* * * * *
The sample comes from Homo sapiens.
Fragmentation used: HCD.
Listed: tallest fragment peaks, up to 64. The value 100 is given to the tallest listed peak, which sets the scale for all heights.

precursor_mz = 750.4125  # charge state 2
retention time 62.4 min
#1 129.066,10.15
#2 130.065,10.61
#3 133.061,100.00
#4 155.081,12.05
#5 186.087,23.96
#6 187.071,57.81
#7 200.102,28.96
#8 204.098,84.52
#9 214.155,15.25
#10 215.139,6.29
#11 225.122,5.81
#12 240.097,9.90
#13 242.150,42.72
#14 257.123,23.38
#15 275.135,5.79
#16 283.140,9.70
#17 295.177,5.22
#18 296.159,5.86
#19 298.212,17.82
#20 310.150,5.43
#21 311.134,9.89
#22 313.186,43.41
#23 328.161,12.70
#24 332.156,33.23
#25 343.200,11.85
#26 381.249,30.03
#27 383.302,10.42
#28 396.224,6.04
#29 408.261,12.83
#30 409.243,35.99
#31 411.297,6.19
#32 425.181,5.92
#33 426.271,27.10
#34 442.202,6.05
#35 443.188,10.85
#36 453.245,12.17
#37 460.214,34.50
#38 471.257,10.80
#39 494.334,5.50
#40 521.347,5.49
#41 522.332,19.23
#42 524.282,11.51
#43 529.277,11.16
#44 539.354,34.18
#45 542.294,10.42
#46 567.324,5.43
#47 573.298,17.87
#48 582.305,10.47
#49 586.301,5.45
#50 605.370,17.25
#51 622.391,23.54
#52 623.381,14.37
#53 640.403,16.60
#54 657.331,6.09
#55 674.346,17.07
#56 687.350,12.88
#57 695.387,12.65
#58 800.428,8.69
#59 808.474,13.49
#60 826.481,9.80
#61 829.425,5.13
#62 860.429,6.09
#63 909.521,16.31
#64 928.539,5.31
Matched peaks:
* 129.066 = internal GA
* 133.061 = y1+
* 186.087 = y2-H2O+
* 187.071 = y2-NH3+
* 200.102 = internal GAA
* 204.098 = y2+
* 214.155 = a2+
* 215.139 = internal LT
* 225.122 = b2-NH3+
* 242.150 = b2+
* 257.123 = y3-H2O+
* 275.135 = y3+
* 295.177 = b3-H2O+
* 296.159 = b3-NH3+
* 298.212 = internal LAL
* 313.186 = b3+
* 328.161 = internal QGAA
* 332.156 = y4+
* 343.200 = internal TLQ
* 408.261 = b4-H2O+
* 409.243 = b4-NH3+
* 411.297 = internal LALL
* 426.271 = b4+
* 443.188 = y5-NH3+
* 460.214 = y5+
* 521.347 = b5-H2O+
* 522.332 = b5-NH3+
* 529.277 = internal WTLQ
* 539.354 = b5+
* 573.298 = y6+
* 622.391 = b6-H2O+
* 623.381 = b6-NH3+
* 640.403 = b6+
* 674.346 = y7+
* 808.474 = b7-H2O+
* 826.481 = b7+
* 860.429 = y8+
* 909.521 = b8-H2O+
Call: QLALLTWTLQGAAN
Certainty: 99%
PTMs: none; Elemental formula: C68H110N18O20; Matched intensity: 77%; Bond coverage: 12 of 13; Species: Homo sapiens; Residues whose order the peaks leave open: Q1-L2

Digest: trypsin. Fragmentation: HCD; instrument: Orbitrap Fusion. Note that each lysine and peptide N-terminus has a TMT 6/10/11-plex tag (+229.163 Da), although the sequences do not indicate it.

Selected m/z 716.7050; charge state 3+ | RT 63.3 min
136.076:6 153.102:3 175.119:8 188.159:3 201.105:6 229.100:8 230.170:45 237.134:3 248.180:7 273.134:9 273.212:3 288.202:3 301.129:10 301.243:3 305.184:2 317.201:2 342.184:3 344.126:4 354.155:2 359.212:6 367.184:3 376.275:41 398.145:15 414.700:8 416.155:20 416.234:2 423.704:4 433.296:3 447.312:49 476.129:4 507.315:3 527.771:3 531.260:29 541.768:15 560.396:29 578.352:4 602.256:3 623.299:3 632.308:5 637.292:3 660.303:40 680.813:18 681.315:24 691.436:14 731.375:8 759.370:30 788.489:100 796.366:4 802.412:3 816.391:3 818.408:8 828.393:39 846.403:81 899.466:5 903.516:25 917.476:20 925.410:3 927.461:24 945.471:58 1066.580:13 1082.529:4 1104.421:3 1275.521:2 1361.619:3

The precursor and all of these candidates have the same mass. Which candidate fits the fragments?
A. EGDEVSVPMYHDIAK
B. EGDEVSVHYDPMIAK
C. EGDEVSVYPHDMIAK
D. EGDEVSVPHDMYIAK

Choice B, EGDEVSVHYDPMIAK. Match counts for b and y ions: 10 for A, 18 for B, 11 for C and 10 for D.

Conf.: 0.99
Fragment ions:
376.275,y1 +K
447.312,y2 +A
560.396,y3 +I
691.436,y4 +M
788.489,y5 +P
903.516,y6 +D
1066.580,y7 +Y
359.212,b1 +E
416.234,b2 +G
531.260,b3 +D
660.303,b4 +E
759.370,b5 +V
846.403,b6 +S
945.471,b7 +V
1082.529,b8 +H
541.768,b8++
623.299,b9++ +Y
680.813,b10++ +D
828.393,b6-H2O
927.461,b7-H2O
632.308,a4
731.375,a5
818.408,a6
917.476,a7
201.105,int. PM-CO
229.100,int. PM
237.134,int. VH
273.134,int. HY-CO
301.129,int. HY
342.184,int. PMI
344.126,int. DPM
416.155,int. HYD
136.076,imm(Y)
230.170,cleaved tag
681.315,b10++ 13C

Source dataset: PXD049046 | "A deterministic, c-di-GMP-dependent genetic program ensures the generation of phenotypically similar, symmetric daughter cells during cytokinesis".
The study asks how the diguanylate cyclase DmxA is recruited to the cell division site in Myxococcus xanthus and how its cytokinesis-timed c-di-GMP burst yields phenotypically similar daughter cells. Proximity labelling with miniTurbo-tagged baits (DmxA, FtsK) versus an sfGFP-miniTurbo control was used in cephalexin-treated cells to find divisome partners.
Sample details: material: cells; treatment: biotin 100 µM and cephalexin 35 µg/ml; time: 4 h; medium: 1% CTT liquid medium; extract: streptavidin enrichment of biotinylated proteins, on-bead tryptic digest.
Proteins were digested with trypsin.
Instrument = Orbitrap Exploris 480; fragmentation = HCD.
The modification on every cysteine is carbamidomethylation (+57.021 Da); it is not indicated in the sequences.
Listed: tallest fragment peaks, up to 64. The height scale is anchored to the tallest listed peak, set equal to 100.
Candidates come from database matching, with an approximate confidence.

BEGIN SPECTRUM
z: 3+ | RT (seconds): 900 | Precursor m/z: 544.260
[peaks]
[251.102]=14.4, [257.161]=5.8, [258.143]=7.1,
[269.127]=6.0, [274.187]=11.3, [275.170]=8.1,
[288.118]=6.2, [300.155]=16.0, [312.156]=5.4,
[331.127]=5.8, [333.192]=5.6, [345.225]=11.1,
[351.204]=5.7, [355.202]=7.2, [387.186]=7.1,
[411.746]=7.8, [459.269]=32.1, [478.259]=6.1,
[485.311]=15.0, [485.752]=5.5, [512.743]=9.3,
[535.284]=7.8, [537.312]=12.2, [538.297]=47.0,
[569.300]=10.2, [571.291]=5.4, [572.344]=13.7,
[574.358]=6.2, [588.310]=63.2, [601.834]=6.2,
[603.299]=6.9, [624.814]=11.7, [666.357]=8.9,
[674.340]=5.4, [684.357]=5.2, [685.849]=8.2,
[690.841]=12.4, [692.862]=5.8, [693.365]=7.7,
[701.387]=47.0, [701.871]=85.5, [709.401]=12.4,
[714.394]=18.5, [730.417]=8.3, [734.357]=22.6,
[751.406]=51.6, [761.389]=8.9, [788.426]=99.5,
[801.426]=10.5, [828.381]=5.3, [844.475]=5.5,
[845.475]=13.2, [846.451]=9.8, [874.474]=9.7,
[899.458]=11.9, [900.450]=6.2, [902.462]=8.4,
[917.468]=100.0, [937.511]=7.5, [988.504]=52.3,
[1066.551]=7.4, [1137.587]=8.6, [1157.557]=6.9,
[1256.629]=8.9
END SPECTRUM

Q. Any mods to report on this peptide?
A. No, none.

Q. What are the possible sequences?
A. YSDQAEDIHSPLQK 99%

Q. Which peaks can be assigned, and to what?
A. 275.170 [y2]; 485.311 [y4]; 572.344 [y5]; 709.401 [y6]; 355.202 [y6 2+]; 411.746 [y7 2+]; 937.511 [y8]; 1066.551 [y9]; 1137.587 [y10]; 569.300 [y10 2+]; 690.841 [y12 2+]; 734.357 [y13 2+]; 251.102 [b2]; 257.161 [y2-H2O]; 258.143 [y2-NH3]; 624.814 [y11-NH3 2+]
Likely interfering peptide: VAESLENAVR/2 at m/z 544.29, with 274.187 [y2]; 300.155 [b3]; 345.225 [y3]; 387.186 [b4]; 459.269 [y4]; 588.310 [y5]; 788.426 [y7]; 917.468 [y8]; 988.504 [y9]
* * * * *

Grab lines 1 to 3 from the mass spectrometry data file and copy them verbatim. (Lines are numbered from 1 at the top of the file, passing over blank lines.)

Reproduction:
The sample comes from Homo sapiens.
Fragmentation used: HCD.
Listed: tallest fragment peaks, up to 64. The value 100 is given to the tallest listed peak, which sets the scale for all heights.